North Korea Threatens To Fire On South Korean Ships After Sea Border Skirmish

North Korea is again threatening to fire on South Korean warships if they cross a disputed western sea border, a day after South Korea’s navy fired shots to warn off two North Korean ships that briefly crossed the boundary, reports ABC News.

Calling South Korea’s action a “reckless military provocation” that could ruin the chances for dialogue between the countries, the general staff of North Korea’s Korean People’s Army said the North Korean ships warned off by the South Korean navy were unarmed and said it will directly fire without warning at South Korean warships if they intrude the sea border by “even 0.001 millimeters,” according to a statement released through Pyongyang’s Korean Central News Agency (KCNA) on Saturday.

“This reckless military provocation was evidently prompted by a premeditated sinister plot to bedevil the North-South relations and further aggravate the tension on the Korean peninsula. From now on, we will open direct fire on any warship of the South Korean puppet forces without warning, if it intrudes into the extension of the Military Demarcation Line of our side even 0.001 mm in the hotspot of the west sea.”

On Friday morning, South Korea reportedly fired five rounds of warning shots to shoo off a North Korean patrol ship and a fishing vessel that briefly crossed into South Korea-controlled waters, a move reminiscent of an incident in February when the South fired warning shots after a North Korean patrol boat moved south of the disputed boundary, reports The Korea Herald.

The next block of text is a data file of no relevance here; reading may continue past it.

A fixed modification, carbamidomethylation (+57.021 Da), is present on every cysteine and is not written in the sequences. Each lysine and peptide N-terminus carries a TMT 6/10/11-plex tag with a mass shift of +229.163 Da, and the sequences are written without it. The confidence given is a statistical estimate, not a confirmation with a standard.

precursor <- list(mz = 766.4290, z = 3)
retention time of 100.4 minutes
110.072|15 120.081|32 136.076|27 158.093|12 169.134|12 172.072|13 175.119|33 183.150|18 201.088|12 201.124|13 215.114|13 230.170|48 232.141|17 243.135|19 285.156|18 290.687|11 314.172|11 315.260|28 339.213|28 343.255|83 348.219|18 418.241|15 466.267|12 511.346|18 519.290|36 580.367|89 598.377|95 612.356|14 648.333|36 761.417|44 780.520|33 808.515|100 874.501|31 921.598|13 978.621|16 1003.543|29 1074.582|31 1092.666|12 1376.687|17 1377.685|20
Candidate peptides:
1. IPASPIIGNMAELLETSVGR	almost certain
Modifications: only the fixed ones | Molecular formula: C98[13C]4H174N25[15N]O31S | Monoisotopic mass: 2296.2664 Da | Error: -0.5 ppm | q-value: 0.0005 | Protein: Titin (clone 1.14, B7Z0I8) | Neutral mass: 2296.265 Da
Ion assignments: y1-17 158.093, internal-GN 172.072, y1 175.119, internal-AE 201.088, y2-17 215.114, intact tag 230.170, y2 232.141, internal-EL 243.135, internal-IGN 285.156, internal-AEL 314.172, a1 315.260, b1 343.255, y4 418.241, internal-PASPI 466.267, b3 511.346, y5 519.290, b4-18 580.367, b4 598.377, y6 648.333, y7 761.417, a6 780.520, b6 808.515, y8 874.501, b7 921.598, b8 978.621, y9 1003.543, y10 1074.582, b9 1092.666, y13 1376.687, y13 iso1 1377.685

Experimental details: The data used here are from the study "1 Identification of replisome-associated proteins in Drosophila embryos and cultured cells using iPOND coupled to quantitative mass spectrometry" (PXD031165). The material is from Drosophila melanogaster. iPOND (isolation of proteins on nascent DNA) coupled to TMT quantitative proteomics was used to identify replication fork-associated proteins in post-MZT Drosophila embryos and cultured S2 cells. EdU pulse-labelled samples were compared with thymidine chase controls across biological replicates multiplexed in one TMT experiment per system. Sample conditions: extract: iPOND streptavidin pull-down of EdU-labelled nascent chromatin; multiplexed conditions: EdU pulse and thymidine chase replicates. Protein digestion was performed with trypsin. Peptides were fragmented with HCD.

Incidents like these are common on the western sea border that was unilaterally drawn by the American-led UN command at the end of the 1950-53 Korean War. The North refuses to recognize either the division of the two countries or the boundaries set up. Several bloody skirmishes have ensued in the area since 1999.

Following the North’s declaration on Saturday, South Korea’s Joint Chiefs of Staff released a statement saying that its military followed proper procedures in warning off the North Korean ships and called the KPA’s claims that the South’s warning was a military provocation “ridiculous.”

This incident marked the second time that a North Korean vessel crossed the western sea border since Pyongyang conducted its long-range missile test in February.

In recent weeks, Pyongyang has been urging Seoul to accept supreme leader Kim Jong-Un’s proposal for military talks aimed at easing cross-border tensions which has been flatly rejected by the South. Instead, the South insists North Korea take a tangible step towards ending its nuclear weapons programs before any dialogue can take place.

On Friday, the European Union increased its sanctions on North Korea with comprehensive trade and travel bans after Pyongyang’s latest nuclear test and rocket launch, a move going beyond new U.N. Security Council sanctions.

North Korea is likewise banned from selling any oil-related or luxury goods to the European Union. In addition, EU nations are banned from investing in the country’s mining, refining and chemical industries, reported Reuters.

The Council approved the EU’s measures against North Korea in a statement.

“Considering that the actions of (North Korea) constitute a grave threat to international peace and security in the region and beyond, the EU decided to further expand its restrictive measures.”

[Photo by Lee Jin-Man-Pool/Getty Images]